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March 18, 2016

St. Augustine said that when you sing you pray twice. The lyrics to one of my favorite praise songs, Cornerstone,[1] by Hillsong, came to mind as I meditated on this week’s Scripture readings.[2] The song starts out like this: “My hope is built on nothing less than Jesus’ blood and righteousness.” The refrain is “Christ alone; cornerstone. Weak made strong; in the Savior’s love through the storm, He is Lord. Lord of all.” The lyrics also refer to Jesus as the anchor—he is always there, unchanging—he went to the cross without wavering, because of his love for us.

The lyrics echo Psalm 118:22: “The stone the builders rejected has become the cornerstone.” The first stone that is set in a masonry foundation is the cornerstone, or foundation stone. All other stones are set in reference to it. Jesus is the cornerstone—the foundation for our faith. Jesus quoted the psalmist in last week’s gospel, and commented that “Everyone who falls on that stone will be broken to pieces.”(Luke 20:17-18). He was telling the religious leaders that he is the cornerstone, and ignoring him is risky. They got the message.

Jesus also predicted that he would be rejected by the religious leaders and put to death in his telling of the parable of the wicked tenants (Luke 20: 9-18). This week’s gospel reading is the account of Jesus living that prediction. Also referred to as “The Passion,” the twenty-third chapter of Luke recounts the “rough justice” of those two days: his arrest on trumped up charges of treason, his “trials” before Pontius Pilate and Herod, the beatings, and his crucifixion.

Jesus stayed the course for us. He was “obedient to the point of death, even death on a cross.” (Philippians 2: 8). In the sixth hour that he was on the cross, “darkness came over the whole land until the ninth hour . . . and the curtain of the temple was torn in two,” signifying that the barrier between God and man was removed. The presence of God, previously only accessible to the high priests in the Holy of Holies, behind the veil, is now accessible to us all.   In the words of the song, his grace is there for us, “through the storm, He is Lord, Lord of all.”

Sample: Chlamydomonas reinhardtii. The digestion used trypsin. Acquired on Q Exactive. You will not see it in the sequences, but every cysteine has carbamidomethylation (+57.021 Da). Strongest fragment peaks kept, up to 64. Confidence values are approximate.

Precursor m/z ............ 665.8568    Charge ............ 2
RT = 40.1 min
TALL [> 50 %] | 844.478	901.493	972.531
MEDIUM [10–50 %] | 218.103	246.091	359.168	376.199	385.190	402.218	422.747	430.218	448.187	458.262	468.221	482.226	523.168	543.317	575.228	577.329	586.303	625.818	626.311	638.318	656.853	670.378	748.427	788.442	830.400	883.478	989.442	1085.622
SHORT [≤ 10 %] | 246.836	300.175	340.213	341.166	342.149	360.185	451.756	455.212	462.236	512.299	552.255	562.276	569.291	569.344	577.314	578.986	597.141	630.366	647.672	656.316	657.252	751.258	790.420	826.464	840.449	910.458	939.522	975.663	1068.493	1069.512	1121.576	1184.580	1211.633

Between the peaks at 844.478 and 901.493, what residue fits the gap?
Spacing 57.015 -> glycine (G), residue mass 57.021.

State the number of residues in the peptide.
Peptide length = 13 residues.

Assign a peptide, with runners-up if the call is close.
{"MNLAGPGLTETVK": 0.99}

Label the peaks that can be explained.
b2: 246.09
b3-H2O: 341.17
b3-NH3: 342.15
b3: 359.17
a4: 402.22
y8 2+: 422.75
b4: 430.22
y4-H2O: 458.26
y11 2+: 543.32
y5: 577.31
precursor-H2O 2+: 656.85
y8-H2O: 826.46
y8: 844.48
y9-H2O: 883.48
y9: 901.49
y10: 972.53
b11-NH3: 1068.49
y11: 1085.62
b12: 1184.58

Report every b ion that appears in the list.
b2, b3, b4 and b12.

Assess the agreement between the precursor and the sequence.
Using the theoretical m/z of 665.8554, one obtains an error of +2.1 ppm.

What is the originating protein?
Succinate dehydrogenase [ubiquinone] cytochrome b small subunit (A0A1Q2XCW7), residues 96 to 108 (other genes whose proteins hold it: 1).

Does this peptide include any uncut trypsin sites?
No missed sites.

The servant that Isaiah references in Chapters 52-53 was Israel in the context of the times, but it also foreshadowed Jesus, and explains that “by his wounds” we are healed. There may be many reasons why God required Jesus to pay forward the sins of the world. The reason that my puny human brain can understand is that Jesus went to the cross for you and for me because justice required it. It was God’s plan for salvation. As a just, as well as a loving God, there was no better and loving solution to sin in the world. We need justice as well as love.  Maybe because I am an attorney, I used a diagram of scales, anchored in the center by the cross, to teach this concept to my junior high Sunday School class many years ago. Christ is in the center; love is on one side, balanced by justice on the other. Christ paid for our sins with his blood. To quote Bible teacher, Dr. Bill Creasy, “Either Christ pays or we pay.” If we don’t accept Christ, then we pay the penalty—eternal separation from God.

God is real.[3] Fall on him, tell him that you’re sorry, and be washed clean by Christ’s blood—evidence of his willingness to go the distance for you. Bask in his love and grace. Be directed by his words, and start walking the path that he has chosen for you. Remember, that he is the cornerstone, the foundation of our faith. You can listen to Hillsong performing the song, Cornerstone, here:

Diane Cieslikowski Reagan

[1] It is a new version of an Edward Mote (1797-1874) hymn called The Solid Rock.

[2] The Scripture texts for Palm Sunday, the Sunday of the Passion, are Psalm 118:19-29; Deuteronomy 32:36-39; Philippians 2:5-11; Luke 23:1-56.

[3] “I, and I alone am God; no other god is real” (Deuteronomy 32:39Good News Translation).c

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